Among the most contentious and complex questions any divorcing couple needs to resolve asks: How do we divide the marital property? A divorce cannot be finalized until the spouses can reach a settlement on issues of asset division or, alternatively, the issue can be resolved by an Illinois court.
For separating couples who are currently going through a contested divorce, careful attention must be paid to some of the common issues that can make splitting up assets especially complicated. Here, our Illinois divorce lawyers highlight three issues that you need to keep in mind when splitting property in a contested divorce.
1. Are You Sure You Have Identified All Marital Assets?
Under Illinois law (750 ILCS 5/503), marital assets must be divided in an ‘equitable’ manner. Of course, it is impossible to divide marital property fairly if you do not know exactly what is owned by each partner and by the marriage as a whole. Unfortunately, in contested divorce cases, where communication may have broken down or one party may not be acting in good faith, intentional concealment of assets can become a major issue. If you are pursuing a contested divorce in Illinois, you must be sure your spouse is not hiding any assets. Should you have suspicions or definitive knowledge of hidden assets, an experienced divorce attorney can help you protect your rights.
2. Do You Know How to Value Non-Monetary Property?
Beyond identification of assets, valuation presents another significant challenge. While valuing the proceeds of a bank account is straightforward, there are many assets that cannot be easily valued with a specific dollar amount. Further, married couples often own property, which has considerable sentimental value. Sentimental value is real and it is important. However, assigning a pure economic value, as an Illinois court will do, may not work very well. Often, creative and individualized solutions are needed to divide non-monetary property in an equitable manner. For couples who are involved in a fiercely contested divorce, finding these solutions can be more difficult.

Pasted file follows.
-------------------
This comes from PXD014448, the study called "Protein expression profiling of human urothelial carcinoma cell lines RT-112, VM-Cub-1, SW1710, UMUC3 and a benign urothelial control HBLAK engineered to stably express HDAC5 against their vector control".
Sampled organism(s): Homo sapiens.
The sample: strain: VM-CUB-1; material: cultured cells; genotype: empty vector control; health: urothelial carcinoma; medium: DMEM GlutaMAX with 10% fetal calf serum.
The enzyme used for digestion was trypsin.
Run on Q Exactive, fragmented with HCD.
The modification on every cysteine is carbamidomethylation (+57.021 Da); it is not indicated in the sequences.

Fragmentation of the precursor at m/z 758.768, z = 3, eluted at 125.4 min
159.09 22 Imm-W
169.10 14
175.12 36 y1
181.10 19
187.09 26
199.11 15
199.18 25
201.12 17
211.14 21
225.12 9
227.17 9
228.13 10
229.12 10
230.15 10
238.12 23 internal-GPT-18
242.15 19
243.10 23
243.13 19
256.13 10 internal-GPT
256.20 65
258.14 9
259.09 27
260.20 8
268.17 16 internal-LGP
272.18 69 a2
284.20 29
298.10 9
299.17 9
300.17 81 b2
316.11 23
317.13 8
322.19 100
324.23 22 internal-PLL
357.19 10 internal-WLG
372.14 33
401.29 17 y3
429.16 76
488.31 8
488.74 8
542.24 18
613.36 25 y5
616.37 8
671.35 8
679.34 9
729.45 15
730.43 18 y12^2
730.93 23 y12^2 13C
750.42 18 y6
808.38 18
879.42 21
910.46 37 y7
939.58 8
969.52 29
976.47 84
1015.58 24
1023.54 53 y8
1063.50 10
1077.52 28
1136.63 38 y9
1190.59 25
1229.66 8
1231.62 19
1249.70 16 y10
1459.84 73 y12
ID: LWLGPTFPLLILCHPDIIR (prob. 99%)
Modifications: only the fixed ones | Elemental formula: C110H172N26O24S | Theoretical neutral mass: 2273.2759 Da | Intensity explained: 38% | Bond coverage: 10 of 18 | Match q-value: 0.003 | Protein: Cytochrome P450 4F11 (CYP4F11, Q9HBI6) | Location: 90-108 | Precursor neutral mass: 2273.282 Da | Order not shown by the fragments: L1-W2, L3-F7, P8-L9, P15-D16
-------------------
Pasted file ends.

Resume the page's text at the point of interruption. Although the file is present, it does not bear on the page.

3. Are You Prepared to Deal With Complex Assets?
Finally, it can be especially challenging for couples going through a contested divorce to deal with complex property. Certain assets cannot necessarily be divided in a straightforward manner. Two of the most common examples include business interests and retirement assets. The good news is there are legal tools available, which can allow complex assets to be divided more efficiently and effectively. For example, your Illinois divorce attorney can help you set up a Qualified Domestic Relations Order (QDRO) that allows retirement savings/retirement holdings to be split without incurring any tax penalties or early withdrawal fees.
Get Help From an Illinois Asset Division Attorney Today
At Keller Legal Services, our Illinois divorce lawyers have the skills and experience needed to handle complex property division issues in contested divorce cases. To get a free, fully confidential divorce consultation, please contact our law firm right away. We have offices in Naperville and Aurora, and our attorneys serve communities throughout the region, including in Will County and DuPage County.